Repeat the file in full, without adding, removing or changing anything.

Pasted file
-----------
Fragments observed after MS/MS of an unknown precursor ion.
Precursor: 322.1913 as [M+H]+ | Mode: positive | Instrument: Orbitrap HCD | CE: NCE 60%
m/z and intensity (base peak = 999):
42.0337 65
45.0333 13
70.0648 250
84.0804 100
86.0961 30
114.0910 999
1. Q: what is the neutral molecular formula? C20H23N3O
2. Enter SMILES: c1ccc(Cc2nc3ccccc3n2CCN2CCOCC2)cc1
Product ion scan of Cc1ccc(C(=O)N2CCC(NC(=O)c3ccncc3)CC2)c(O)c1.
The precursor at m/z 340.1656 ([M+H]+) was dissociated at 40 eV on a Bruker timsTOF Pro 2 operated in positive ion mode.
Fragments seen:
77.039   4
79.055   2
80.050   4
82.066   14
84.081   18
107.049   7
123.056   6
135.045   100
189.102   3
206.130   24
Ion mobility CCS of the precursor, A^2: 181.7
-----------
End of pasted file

Fragments observed after MS/MS of an unknown precursor ion.
Precursor: 322.1913 as [M+H]+ | Mode: positive | Instrument: Orbitrap HCD | CE: NCE 60%
m/z and intensity (base peak = 999):
42.0337 65
45.0333 13
70.0648 250
84.0804 100
86.0961 30
114.0910 999
1. Q: what is the neutral molecular formula? C20H23N3O
2. Enter SMILES: c1ccc(Cc2nc3ccccc3n2CCN2CCOCC2)cc1
Product ion scan of Cc1ccc(C(=O)N2CCC(NC(=O)c3ccncc3)CC2)c(O)c1.
The precursor at m/z 340.1656 ([M+H]+) was dissociated at 40 eV on a Bruker timsTOF Pro 2 operated in positive ion mode.
Fragments seen:
77.039   4
79.055   2
80.050   4
82.066   14
84.081   18
107.049   7
123.056   6
135.045   100
189.102   3
206.130   24
Ion mobility CCS of the precursor, A^2: 181.7